"Its importance cannot be overemphasized," said Prime Minister Goh Chok Tong of Singapore. "This is the decision of the leaders. You need to have English to translate the knowledge-based IT economy so as to be able to compete with other economies."
Malaysian Prime Minister Mahathir Mohamad said Asean leaders realised that advances in the information technology era could only be tapped if people in the region had a working knowledge of the language. The leaders hope that this initiative will help bridge the digital divide and economic disparity between the more developed nations in the region, such as Singapore, Malaysia and the Philippines, and its newer members Myanmar, Vietnam, Laos and Cambodia, where English is not widely spoken.
They are not the only ones who are concerned that a lack of proficiency in English will hold their people back in the new economy.
In January, a report entitled Japan's Goals in the 21st Century, released by a commission organized by Prime Minister Keizo Obuchi, contained this controversial recommendation: "The Internet has accelerated the speed of globalization and the need to proliferate English as the international lingua franca. The government and other public institutions should print their publications and make announcements both in Japanese and English, and the information should be released via the Internet." Japan’s English proficiency level is one of the lowest in Asia.
Even in Europe, more and more businesses are making English their official language. This is due in part to the lowering of economic barriers between countries in the continent, resulting in one large European market with English as the common language. But the Internet was also a factor. Because the World Wide Web is still predominantly in English, in order to get on it, Europeans had to use English. And through the Web, Europeans who previously encountered English only in school and in pop songs, started using the language daily.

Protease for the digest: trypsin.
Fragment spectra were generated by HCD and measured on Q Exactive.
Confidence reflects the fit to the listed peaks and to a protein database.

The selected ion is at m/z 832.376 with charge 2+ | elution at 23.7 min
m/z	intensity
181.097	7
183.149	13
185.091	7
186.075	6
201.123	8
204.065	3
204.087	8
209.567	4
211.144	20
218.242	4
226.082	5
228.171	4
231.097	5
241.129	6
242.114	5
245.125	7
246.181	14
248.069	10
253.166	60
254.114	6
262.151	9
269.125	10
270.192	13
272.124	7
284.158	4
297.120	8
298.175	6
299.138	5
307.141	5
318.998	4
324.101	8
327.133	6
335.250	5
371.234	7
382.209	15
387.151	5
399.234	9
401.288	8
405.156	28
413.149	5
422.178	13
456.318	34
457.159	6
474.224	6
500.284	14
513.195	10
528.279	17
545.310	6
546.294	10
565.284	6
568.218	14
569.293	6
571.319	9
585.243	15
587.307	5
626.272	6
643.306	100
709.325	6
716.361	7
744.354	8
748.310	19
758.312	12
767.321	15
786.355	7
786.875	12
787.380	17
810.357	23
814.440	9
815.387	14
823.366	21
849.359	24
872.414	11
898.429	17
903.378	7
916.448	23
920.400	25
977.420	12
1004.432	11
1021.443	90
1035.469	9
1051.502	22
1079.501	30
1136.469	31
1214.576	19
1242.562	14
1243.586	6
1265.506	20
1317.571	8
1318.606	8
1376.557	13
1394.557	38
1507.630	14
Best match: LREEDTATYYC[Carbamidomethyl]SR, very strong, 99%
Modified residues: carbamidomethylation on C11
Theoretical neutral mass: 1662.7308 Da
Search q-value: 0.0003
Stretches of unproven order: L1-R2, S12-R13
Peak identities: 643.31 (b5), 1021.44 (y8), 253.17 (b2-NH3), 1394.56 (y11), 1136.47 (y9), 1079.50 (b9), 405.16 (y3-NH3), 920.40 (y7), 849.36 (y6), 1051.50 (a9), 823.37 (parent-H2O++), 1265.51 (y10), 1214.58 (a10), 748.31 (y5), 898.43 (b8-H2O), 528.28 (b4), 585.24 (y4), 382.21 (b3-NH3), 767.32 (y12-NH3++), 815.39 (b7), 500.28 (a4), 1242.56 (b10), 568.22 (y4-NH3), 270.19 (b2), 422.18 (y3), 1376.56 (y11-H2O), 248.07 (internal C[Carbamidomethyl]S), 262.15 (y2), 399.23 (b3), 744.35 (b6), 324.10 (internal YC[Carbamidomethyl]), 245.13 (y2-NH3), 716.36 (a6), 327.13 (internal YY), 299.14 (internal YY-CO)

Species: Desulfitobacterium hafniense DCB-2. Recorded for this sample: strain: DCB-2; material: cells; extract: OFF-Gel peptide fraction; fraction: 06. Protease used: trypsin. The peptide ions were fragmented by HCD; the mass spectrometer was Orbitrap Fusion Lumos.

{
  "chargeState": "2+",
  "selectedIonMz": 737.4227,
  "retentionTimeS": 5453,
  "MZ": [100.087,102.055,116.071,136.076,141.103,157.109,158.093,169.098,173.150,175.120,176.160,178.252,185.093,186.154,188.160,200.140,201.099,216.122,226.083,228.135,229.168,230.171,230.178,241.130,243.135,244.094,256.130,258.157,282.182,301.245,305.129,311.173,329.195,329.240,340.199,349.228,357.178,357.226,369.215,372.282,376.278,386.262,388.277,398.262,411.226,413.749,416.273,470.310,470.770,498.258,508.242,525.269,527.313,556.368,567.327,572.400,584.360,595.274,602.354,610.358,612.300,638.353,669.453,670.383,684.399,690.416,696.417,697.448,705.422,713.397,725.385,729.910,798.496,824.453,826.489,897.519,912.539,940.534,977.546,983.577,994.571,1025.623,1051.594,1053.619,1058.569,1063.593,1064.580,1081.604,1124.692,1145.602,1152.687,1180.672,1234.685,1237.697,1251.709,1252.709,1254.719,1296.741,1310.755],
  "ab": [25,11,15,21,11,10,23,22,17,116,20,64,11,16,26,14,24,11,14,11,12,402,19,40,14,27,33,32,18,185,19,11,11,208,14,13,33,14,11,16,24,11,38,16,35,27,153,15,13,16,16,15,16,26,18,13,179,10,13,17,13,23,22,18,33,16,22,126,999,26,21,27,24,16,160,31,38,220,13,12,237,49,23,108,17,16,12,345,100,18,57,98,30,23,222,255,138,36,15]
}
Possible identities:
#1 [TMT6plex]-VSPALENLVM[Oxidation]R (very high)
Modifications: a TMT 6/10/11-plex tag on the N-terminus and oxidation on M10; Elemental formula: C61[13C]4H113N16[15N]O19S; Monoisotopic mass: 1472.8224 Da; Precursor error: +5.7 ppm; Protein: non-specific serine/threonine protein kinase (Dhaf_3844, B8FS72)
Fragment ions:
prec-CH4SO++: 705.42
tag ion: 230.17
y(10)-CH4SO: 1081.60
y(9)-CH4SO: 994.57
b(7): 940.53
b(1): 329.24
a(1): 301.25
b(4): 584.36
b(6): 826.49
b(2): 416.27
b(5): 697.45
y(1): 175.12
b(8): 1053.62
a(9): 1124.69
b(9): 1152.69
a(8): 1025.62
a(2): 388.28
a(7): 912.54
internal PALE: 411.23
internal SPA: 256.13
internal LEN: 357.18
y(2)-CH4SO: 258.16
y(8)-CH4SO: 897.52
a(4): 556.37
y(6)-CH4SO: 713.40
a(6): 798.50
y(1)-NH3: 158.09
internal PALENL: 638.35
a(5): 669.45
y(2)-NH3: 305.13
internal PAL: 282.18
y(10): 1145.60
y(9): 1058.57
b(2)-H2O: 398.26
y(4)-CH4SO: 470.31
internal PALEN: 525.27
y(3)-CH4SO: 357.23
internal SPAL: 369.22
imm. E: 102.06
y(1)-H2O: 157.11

Does all this foreshadow a world in which English steamrolls in, crushing native languages everywhere?
Many non-native speakers of English may use English for practical purposes, but they continue to use their native languages with family and friends, and it is the native language which speaks most intimately to them.
Since more people are learning English to take advantage of the Internet, it should follow that there would be no need for multi-national companies to create web sites in any language but English. But that is not what is happening. Global companies are realizing that they must localize the web sites for the people in each country, and that includes using the native language on the web site.
A recent study by Euro Marketing Associates estimated that nearly 44 per cent of the world's online population speak a language other than English at home. Although many of them are bilingual and are able also to speak English, Euro Marketing advises advertisers of non-business products to use the home language instead of English to appeal to these people.
The Internet may even help to preserve languages in some communities, like those of immigrants. Through the Internet, they can continue read newspapers, listen to radio broadcasts and even watch television programs in the language of their homelands. The Internet could also help to bring together people who speak rare languages, thus helping to ensure that it does not die out.
Perhaps, the Internet will have no more impact on language patterns than global satellite television did. Although satellite television offers a mind-boggling array of programming, it was found that people still like programs in their native language best.
There is a hunger for native-tongue Web content that is not being met at the moment. The demand is potentially huge considering that there are 372 million people in the world whose native language is English and about 5,700 million people whose native language is something else. Demand may prove to be the impetus for overcoming the obstacles currently facing the non-English Web.